As we rush toward the end of 2023, you may find yourself eager to cut ties with the past 12 months — as well as some things lying around your home. While many unwanted household items are easy to donate, recycle, or just throw away, other things require special attention to be properly disposed of. Here’s a quick guide to getting rid of hazardous waste.
What is “hazardous waste”?
The term applies to a slew of items that should not be put in trash cans or flushed down the toilet. These products are often marked with words like “caution,” “toxic,” “flammable,” or “warning.” Some examples of hazardous waste items are:
- Paints, thinners, and solvents
- Pesticides, herbicides, and fertilizers
- Used motor oil and antifreeze
- Household cleaners
How to safely get rid of it
Before you load up the car and head to one of Metro’s two designated recycling centers, check online to see if there’s an easier option for items like…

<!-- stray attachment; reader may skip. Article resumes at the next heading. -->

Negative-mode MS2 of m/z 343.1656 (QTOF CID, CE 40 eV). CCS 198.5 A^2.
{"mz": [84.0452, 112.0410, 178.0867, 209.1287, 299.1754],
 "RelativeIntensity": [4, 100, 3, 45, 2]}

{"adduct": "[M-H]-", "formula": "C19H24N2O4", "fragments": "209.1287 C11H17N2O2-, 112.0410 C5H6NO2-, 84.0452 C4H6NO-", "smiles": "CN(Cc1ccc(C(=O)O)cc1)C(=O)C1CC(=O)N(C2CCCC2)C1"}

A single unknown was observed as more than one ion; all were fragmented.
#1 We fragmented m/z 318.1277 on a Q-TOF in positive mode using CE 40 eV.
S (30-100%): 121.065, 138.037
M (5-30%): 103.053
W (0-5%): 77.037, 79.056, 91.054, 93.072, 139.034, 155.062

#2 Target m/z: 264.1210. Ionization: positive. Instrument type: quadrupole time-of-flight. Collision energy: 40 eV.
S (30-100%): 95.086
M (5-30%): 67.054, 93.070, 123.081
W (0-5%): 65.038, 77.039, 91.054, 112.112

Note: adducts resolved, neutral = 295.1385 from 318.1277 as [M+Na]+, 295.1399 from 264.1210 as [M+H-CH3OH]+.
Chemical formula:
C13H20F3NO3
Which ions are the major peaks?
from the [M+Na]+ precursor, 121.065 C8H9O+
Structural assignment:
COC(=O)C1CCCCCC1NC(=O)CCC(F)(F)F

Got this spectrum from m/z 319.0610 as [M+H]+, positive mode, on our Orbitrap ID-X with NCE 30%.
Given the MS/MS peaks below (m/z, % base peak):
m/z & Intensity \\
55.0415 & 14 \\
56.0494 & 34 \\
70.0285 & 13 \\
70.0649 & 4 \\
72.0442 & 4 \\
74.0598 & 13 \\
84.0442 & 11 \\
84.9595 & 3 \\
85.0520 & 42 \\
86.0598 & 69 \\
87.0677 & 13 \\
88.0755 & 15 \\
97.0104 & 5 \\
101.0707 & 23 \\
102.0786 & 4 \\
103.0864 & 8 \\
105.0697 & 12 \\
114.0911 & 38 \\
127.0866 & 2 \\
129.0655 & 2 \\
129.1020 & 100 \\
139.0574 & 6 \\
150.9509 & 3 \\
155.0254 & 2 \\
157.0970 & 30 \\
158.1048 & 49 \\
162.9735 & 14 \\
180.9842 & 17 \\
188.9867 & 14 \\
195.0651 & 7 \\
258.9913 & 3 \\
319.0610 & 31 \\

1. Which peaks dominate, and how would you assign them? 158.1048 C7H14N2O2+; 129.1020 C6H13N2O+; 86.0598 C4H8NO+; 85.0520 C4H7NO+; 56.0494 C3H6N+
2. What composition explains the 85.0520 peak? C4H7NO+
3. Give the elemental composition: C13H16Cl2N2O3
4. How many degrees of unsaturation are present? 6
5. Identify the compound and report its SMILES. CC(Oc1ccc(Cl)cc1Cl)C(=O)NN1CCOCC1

Oregon offers drop-off sites for nearly any dosage form, including pills, liquids, and sprays.
Syringes, lancets, auto-injectors, needles, and needle connectors can be taken to collection boxes across Multnomah County.
Rechargeable batteries can be taken to a free Call2Recycle drop-off site at a retail store near you, or you can mail them. Old electronic appliances like TVs and computers can be dropped off (or picked up) with Oregon Ecycles.
Drop off leftover paint at one of 185 year-round PaintCare sites across Oregon, including over 40 in the Portland metro area. Donated cans are recycled into new paint at MetroPaint’s facility on Swan Island.
If you have hazardous waste that can’t be recycled using one of the options above, it may need to be taken to a Metro recycling center. Learn how to safely prepare products and where to take them.
Still have questions? Contact a recycling expert at Metro online or by calling (503) 234-3000.